Smart people do facial exercises! They are extremely effective in shortening muscles that are slack from gravity and un-use. There is a woman in her 80’s and two in their 60’s that look 20 years younger that have great facial exercise programs: Eva Fraser, Carole Maggio, & Carolyn’s Facial Fitness. I don’t understand why everyone isn’t doing these exercises, it’s only 15 minutes a day!!!! I just found out about them and cannot believe I did not know about them. Why isn’t everyone doing them? I guess it’s the same reason people don’t exercise their bodies.

  4. Louise B Andrew says:

    Interesting post, and I love the illustrations, especially the first few.

    I do agree that Einstein looks better pre treatment, but that is because we have all grown to know and love his face (which I believe was one of the models used for ET). If it was a woman, I’m sure we’d have a different reaction… maybe Eleanor Roosevelt would look better uncorrected, but she was never really a “looker”, rather a doer and thinker.

    I have one correction, you state at one point in the PMMA discussion “nasolabial folds ( also called “marionette lines”)”…in fact, marionette lines are “melomental folds”, below the mouth. I’m sure you can find a great graphic to illustrate. Later you use the terms nasolabial folds and marionette lines, so obviously you know the difference.

    Then I have a question. Have you heard of Ellanse? Polycaprolactone, which has been FDA approved and used for years as an absorbably suture and I believe for several other indications.
    I understand that it has been in use in Australia, NZ, Europe and Israel as a facial filler for years and is the only filler that has been actually demonstrated by MRI to increase facial volume over its (extended) duration, unlike even calcium hydroxyapatite that shows volume loss almost as soon as the initial edema has subsided, despite CHA’s purported ability to stimulate collagen production.

    For some reason, its FDA approval as a filler is now languishing 3 years after it was anticipated, so it is still not available legally in North America.

    Since Ellanse can last up to 4 years, I strongly suspect that the makers of 3 month to 1 year HA type fillers may be influencing FDA (pharma funded) decisionmakers. But this is of course a scientific and not a political forum.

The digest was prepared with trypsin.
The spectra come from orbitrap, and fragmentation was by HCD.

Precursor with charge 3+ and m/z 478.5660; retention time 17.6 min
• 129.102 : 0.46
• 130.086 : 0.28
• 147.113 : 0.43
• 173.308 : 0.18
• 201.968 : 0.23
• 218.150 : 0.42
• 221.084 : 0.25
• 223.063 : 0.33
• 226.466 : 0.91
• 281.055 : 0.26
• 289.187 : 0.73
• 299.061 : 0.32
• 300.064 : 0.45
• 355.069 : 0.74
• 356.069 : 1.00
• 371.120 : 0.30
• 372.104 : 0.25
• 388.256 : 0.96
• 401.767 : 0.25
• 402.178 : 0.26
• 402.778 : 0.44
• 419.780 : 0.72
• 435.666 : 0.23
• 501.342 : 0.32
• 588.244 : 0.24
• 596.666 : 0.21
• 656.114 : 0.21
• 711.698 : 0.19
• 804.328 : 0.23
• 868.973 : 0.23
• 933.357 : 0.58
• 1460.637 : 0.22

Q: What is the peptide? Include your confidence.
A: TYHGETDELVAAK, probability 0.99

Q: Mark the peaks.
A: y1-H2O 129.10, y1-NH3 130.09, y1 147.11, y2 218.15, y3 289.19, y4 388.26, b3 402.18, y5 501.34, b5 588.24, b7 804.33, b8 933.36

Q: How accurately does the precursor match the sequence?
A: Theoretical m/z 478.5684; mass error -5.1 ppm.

Can you help to enlighten us on the possible science behind polycaprolactone as a semi-permanent filler? Or any anticipatable hazards, other than of course the permanency factor if not used correctly? It would seem in many ways to be ideal.


    • drgeorge says:

      Louis, thank you for your thoughtful question. By the way, I know well the difference between nasolabial folds and marionette lines. My mirror instructs me more and more about them with each passing year. As to your question about polycaprolactone as a filler, some background about biomedical polymers for our readers.

      Absorbable synthetic polymers have played an important role in the advancements of modern medicine. Being biodegradable they have the advantage of being broken down and absorbed over time, removing them after they have served their function. They are used in sutures, drug delivery devices, bone plates, implantable mesh, suture anchors, and the like. Use of synthetic degradable polymers began in the 1960’s.

      Degradable polymers possess labile chemical bonds that can be broken down via hydrolysis, the addition of a water molecule. Several types of chemical bonds are susceptible including esters, anhydrides, acetals, carbonates, amides, urethanes and phosphates. A major feature that determines the suitability of a particular polymer for biologic use is the rate of degradation.

      In addition, other important properties must be considered. The material must (1) not evoke a sustained inflammatory response; (2) possess a degradation time coinciding with their function; (3) have appropriate mechanical properties for their intended use; (4) produce non-toxic degradation products that can be readily resorbed or excreted; and (5) include appropriate permeability and processability for designed application.

      Polycaprolactone has a 40 year history of safe use in biomedical applications. It has been approved by the FDA of use in drug delivery devices, suture, adhesion barriers, and as a scaffold for tissue engineering. Unlike Europe and elsewhere, it has not been approved for use as an injectable volume enhancer, despite the fact there appears to be several highly favorable characteristics to this polymer.

      1. It is “tunable” as to its duration. This is accomplished by varying the molecular weight of the component polymer used to make the filler. Products with durations of 1, 2, 3, and 4 years are available.
      2. Despite differences in durations, the ease of injection is similar and surprisingly easy compared to other filler products with higher viscosities. Injection of the different duration polycaprolactone fllers into the skin is described as “almost effortless.”
      3. Animal studies show that the product stimulates production of collagen.

      Of particular interest is polycaprolactones are suitable for use in the burgeoning field of 3-D printers, now used to create objects of very complex shape through repetitious layering of thin 2-D “sheets” one atop another. I wonder if “The Graduate” was looking that far into the future when he was told the future was summed up in one work – “plastics.”

      As to your question about the FDA’s reluctance (refusal?) to approve polycaprolactones for use as volume enhancers and fillers in the U.S., there can be no doubt the political influence of Big Pharma is sizable. It does not strain credulity to impune a possible role being played by these large companies to keep competitors out of the market. That’s one “conspiracy” that seems plausible, perhaps even probable.